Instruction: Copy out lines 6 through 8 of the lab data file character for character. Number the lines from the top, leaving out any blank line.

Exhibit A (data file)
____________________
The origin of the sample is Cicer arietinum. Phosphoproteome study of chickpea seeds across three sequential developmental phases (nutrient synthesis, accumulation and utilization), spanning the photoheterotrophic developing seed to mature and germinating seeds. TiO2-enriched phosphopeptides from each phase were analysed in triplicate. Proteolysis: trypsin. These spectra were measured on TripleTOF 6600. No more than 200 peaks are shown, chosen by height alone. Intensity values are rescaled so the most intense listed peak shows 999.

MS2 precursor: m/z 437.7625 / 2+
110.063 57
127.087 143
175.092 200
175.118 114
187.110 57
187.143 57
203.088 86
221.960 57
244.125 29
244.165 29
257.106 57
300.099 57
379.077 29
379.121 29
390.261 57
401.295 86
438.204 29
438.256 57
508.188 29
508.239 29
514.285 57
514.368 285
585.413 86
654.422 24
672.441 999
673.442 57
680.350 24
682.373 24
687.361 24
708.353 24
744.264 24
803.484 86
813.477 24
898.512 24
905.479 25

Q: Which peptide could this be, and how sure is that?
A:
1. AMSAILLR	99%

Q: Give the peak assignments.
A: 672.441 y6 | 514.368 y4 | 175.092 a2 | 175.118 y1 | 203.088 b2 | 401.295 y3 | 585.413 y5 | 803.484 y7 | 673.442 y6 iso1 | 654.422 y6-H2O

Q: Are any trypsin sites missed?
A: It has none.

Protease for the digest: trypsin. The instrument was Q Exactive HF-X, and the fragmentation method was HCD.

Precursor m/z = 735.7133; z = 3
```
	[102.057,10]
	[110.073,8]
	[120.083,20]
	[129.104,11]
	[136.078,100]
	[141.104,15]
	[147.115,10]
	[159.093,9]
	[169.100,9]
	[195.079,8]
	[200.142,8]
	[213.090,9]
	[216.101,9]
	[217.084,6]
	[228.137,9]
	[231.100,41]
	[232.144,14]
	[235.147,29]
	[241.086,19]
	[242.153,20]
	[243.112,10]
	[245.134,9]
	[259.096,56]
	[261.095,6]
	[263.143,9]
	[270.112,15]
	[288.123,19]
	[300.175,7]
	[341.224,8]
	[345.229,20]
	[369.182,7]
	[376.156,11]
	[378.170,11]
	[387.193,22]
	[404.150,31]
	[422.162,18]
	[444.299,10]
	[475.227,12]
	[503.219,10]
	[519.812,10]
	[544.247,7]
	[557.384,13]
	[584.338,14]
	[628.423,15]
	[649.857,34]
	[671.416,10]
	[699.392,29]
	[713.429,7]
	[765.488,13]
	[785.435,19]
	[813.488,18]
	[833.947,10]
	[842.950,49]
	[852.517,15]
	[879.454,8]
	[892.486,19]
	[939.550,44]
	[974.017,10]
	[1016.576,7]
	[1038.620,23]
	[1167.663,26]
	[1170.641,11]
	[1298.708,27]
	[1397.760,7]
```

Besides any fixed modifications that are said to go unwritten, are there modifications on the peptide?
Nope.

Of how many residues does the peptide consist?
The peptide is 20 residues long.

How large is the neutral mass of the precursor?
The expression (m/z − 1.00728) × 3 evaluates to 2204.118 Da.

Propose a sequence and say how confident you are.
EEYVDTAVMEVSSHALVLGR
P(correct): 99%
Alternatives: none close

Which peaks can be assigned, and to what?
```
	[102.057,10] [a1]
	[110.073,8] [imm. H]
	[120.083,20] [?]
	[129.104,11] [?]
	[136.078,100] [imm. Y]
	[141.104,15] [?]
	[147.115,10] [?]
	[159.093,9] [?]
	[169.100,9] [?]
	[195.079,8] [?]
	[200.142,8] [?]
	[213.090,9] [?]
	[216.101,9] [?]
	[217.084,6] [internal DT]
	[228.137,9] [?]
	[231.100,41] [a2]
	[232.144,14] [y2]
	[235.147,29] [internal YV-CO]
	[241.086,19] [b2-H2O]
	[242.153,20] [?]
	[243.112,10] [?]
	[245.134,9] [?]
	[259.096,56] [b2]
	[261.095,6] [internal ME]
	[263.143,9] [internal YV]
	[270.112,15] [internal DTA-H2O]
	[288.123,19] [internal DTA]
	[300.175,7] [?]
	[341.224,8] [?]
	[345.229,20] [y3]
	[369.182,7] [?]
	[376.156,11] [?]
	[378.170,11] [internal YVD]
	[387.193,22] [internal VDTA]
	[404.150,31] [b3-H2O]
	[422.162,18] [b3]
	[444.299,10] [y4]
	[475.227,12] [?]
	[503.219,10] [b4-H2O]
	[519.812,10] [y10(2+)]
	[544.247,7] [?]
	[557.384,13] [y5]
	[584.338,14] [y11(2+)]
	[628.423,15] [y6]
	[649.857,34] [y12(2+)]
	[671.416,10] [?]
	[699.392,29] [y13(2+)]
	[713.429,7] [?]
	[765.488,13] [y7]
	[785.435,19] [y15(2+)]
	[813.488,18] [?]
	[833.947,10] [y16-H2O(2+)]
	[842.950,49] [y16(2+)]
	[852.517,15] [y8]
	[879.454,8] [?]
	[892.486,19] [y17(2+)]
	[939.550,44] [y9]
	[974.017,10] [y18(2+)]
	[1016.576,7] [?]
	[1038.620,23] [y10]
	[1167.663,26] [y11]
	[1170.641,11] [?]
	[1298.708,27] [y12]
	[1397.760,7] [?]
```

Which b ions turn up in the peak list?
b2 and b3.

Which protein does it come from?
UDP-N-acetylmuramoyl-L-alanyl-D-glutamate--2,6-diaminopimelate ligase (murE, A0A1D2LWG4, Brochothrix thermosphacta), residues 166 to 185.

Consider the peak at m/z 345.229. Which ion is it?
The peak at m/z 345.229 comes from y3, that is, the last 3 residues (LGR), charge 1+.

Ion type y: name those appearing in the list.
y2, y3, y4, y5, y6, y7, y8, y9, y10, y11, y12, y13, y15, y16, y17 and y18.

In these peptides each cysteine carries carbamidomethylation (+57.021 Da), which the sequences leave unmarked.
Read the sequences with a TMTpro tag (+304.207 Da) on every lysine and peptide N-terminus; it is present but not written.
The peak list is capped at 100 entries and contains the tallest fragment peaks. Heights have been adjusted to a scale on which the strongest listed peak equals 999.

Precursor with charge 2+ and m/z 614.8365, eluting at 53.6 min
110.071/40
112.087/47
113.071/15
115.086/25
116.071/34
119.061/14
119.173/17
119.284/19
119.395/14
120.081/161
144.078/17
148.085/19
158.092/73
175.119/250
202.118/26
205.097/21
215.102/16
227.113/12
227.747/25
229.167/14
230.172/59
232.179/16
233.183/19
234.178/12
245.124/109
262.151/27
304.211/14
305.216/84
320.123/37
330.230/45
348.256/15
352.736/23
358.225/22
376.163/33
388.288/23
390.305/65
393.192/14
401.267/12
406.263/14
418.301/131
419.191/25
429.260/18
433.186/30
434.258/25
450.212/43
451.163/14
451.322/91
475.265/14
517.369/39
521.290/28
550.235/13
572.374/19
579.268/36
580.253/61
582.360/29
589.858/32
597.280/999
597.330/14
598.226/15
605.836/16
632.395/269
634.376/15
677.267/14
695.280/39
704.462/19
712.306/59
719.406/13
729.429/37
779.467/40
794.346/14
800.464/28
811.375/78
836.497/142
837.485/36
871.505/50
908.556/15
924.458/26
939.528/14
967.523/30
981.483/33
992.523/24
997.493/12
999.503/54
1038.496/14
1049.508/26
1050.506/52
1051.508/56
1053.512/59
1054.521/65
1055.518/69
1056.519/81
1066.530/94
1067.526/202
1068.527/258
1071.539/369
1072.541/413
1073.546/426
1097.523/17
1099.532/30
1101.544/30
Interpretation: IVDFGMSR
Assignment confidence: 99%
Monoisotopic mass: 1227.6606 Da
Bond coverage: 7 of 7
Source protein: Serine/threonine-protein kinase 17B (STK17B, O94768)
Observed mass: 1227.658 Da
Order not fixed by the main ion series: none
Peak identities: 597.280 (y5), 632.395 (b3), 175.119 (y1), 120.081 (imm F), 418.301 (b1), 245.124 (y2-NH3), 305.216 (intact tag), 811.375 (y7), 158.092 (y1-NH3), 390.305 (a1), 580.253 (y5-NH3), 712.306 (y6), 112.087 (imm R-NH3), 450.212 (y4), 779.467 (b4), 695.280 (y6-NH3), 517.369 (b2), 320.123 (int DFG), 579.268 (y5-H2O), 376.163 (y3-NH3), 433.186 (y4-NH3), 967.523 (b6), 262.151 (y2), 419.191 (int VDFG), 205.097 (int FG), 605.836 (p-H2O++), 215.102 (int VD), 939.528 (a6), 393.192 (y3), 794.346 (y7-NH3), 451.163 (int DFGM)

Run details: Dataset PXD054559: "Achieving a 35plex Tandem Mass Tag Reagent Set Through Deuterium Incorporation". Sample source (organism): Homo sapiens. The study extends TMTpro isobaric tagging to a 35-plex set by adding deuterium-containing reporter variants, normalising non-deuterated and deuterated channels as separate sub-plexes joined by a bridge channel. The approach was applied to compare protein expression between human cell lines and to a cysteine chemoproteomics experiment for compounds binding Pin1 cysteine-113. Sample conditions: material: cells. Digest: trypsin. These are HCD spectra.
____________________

175.118 114
187.110 57
187.143 57